Skip to main content
10 Things You Can Do to Make Your Class Socially Inclusive

Autism Spectrum Disorder

10 Things You Can Do to Make Your Class Socially Inclusive

The social curriculum conveys the values, belief systems, and expectations of behavior in school. It is just as important as the academic curriculum, but is often “hidden” for children with learning challenges. Here you’ll find some effective strategies to intentionally facilitate social inclusion in your classroom and school-wide.

Inclusive schools are places where educational barriers are removed and students of all abilities are educated in general education classrooms. Many of my previous posts have focused on the removal of barriers to the academic curriculum. I’ve written about using learning accommodations, lesson modifications, universal design for learning, and assistive technology to facilitate inclusive education in my book Inclusion in Action (opens in a new window).

There is another area of the curriculum where barriers can exist to full inclusion.

It typically receives less attention, yet is just as important. I’m talking about the “hidden” or social curriculum that is the by-product of a school’s education program. This social curriculum conveys the values, belief systems, and expectations of behavior in the school setting.

This social curriculum is not “hidden” in an inclusive school. It’s actually quite the opposite — with as much attention given to the social development of students as there is academic. Teachers give explicit instruction in social inclusion, model socially inclusive behavior, provide socially inclusive opportunities for students, and expect that all students will adhere to an inclusive belief system.

So, if you or your school is on a journey towards inclusion or you are thinking about creating a more inclusive classroom, here are some strategies to intentionally facilitate social inclusion:

1. Switch up the seating plan — give students a change of scenery and someone new to work with by changing up your seating plan several times during the school year.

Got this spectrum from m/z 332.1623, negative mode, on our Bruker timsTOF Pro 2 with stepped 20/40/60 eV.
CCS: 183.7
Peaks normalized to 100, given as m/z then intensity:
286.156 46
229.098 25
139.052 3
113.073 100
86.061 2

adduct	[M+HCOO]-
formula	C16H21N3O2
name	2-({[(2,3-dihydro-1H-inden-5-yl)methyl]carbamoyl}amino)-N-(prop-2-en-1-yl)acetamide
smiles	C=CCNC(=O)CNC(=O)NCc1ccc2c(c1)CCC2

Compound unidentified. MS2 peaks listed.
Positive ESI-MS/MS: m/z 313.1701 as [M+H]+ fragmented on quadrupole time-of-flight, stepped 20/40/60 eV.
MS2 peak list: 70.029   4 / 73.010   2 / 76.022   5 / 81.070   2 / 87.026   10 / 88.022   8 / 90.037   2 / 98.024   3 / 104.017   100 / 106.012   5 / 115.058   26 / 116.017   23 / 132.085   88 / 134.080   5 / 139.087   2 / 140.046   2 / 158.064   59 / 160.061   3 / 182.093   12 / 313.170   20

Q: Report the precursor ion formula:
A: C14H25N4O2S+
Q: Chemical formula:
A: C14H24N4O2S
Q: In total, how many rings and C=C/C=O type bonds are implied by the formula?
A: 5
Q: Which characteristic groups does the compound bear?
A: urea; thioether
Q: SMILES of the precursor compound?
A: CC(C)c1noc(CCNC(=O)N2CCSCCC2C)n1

2. Find common groundclass games (opens in a new window), such as “Find Someone Who,” gives students a chance to get to know one another in a fun and informal manner.

3. Partner or small group work — set students up in partners and small groups to complete work. Giving students guidelines and expectations of group behavior beforehand can help set students up for a positive experience.

4. Offer structured recess activities — unstructured recess time can be very difficult for some students. It can be lonely, awkward, or even chaotic. Offer some structured and supervised games (opens in a new window) that are open to all students.

5. Use socially inclusive languagesocially inclusive language (opens in a new window) is essential to creating an atmosphere of respect. Schools should expect that students and staff use words that appropriate and culturally responsive.

6. Role-play situations where students can include one another role-playing common social situations (opens in a new window) can give students the skills they need to successfully interact with one another.

7. Set expectations for socially-inclusive behavior — clearly communicate your expectations of socially inclusive behavior. Ensure that all students understand the expectations.

8. Find ways to highlight student interests and strengths — encourage students to share their favorite things, celebrate student success in various areas of the curriculum, and demonstrate their talent and/or expertise (one year I had a student who brought her bagpipes to school and she played us a few songs).

9. Ensure that all students have an effective and appropriate way to communicate — make sure assistive devices are working properly and are set-up for students to effectively communicate with their peer group.

10. Provide opportunities/places for students to meet and interact in your classroom — create spaces where students can work together, read together, have discussions, complete an activity, or just socialize with one another. Use different types of seating, tables, and materials to create welcoming spaces.

Please share your ideas and strategies for creating a socially inclusive classroom in the comments below! 

Nicole Eredics is an educator who specializes in the inclusion of students with disabilities in the general education classroom. She draws upon her years of experience as a full inclusion teacher to write, speak, and consult on the topic of inclusive education to various national and international organizations. She specializes in giving practical and easy-to-use solutions for inclusion. Nicole is creator of The Inclusive Class blog (opens in a new window) and author of a new guidebook for teachers and parents called, Inclusion in Action: Practical Strategies to Modify Your Curriculum (opens in a new window). For more information about Nicole and all her work, visit her website (opens in a new window)

For any reprint requests, please contact the author or publisher listed.